I think that understanding what the values of the company should be going forward is critical. I’m a capitalist, but I also want to be part of an enduring company. So, to your point, American Express is 165 years old—and I’d like them to continue. So that was my philosophy when I was managing it. What’s very important now is thinking through the responsibilities and obligations of capitalism and companies in our system. There has been some progress there. People have focused on this issue, but I think the pandemic has put us in a situation where we’ve got to accelerate the progress on how to balance all these issues.
What people want, and particularly in someone who has a legal background, is a terrific adviser.
Someone who is broad gauged, strategic, and understands the legal and regulatory environment as well as the business environment can play a very important role in this process. What law schools have to do is not just look at the short-term consequences of the pandemic, but they have to also ask, “How do we need to transform so that we can deal with both the challenges and opportunities that have been presented to us?” We’re entering an era where it’s becoming increasingly difficult to separate your business life from your personal life, and the question is how to reconstruct that in a meaningful way and how to allow society to be a place that benefits all of us.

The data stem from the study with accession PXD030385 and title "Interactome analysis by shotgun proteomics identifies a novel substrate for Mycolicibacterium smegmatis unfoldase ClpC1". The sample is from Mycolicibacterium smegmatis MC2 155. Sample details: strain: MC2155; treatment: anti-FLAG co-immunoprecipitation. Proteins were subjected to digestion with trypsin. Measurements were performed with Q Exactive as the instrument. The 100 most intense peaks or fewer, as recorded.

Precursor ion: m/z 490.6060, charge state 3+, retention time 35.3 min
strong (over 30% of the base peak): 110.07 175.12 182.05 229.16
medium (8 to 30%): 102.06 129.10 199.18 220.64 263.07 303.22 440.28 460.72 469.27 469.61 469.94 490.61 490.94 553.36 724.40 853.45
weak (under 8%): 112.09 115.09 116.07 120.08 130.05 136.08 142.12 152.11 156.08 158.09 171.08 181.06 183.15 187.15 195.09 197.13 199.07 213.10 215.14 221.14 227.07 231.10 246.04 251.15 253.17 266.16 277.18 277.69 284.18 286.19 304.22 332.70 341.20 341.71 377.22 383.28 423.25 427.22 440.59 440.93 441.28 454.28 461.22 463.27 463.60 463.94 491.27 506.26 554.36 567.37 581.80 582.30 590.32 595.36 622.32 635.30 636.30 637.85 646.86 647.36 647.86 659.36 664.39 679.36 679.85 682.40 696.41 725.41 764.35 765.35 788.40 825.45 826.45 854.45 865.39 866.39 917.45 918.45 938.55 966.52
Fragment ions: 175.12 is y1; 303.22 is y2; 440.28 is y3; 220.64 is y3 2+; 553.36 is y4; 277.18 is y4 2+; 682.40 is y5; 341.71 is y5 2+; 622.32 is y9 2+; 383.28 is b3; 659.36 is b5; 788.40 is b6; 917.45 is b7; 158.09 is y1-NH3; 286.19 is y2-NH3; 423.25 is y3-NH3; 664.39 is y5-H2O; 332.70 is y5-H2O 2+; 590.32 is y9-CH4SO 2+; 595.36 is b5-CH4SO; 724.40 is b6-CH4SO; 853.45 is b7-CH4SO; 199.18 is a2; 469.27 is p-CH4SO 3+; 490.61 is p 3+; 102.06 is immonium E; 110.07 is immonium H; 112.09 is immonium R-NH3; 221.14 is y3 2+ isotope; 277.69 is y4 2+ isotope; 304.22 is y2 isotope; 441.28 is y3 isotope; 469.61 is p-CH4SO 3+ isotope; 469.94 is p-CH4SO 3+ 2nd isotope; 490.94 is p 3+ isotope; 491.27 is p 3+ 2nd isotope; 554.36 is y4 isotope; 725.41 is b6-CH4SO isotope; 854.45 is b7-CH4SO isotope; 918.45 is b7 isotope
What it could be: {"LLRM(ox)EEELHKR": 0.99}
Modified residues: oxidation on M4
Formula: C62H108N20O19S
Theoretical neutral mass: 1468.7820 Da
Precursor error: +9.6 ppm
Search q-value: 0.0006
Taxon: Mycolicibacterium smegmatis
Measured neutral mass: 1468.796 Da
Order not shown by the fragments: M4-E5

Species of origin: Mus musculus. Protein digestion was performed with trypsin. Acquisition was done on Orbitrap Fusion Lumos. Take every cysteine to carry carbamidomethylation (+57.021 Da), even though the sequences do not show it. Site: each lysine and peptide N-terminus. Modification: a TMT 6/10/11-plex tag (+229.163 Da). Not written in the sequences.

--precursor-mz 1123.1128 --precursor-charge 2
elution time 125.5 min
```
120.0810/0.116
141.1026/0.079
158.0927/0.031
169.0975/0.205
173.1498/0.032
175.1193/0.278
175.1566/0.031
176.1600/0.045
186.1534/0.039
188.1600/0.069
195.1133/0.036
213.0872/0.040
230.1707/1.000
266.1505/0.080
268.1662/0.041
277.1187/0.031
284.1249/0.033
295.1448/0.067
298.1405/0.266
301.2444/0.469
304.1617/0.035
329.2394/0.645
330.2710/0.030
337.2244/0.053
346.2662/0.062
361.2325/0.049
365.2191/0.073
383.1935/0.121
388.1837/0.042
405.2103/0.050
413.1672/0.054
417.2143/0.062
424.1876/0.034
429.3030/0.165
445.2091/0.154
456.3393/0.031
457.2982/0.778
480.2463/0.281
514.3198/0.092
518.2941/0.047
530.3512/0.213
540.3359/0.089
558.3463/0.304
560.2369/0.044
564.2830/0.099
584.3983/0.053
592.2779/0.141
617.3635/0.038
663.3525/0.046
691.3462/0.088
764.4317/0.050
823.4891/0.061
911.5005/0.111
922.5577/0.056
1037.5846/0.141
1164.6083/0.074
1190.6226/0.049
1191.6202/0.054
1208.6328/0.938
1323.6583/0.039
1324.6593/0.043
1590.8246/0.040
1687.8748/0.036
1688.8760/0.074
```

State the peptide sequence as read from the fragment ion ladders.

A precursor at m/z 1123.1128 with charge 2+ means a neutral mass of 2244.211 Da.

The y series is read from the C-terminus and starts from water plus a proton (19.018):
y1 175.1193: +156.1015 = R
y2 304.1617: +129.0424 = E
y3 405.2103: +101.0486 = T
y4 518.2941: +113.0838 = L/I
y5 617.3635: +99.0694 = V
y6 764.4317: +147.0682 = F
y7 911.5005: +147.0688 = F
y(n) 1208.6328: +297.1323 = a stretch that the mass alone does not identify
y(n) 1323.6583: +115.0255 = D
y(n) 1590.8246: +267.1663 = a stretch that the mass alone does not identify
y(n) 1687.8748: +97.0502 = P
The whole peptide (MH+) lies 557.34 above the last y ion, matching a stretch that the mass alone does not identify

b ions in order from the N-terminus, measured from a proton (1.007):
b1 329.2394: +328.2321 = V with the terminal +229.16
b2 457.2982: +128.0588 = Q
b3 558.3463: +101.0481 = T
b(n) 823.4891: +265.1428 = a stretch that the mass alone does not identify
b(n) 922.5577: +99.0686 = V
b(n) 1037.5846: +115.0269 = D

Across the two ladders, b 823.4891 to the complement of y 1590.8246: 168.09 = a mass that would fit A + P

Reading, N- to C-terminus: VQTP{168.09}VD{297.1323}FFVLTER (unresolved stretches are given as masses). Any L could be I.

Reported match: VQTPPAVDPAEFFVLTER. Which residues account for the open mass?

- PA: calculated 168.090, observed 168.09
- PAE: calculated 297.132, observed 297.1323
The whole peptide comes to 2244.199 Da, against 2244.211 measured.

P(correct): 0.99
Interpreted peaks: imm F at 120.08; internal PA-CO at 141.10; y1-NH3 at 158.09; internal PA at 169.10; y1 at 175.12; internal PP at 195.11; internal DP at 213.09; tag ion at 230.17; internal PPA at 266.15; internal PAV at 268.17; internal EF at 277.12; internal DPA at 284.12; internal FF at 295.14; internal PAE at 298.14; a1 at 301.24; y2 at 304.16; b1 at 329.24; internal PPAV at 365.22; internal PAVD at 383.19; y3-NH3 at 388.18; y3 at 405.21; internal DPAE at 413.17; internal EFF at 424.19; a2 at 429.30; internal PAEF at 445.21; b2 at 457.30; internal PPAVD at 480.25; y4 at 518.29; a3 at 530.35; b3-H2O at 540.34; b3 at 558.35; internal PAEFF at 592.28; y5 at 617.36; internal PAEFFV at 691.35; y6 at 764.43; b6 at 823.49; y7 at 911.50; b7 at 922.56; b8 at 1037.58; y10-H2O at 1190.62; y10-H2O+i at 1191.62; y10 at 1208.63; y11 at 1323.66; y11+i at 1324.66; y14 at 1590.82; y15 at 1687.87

Kenneth Chenault is chairman and managing director at General Catalyst and former chairman and CEO of American Express. He is a member of the Harvard Law School Center on the Legal Profession’s Advisory Board and a 2017 recipient of the Center’s Award for Professional Excellence.
David B. Wilkins is the Lester Kissel Professor of Law at Harvard Law School, vice dean for Global Initiatives on the Legal Profession, and faculty director of the Center on the Legal Profession.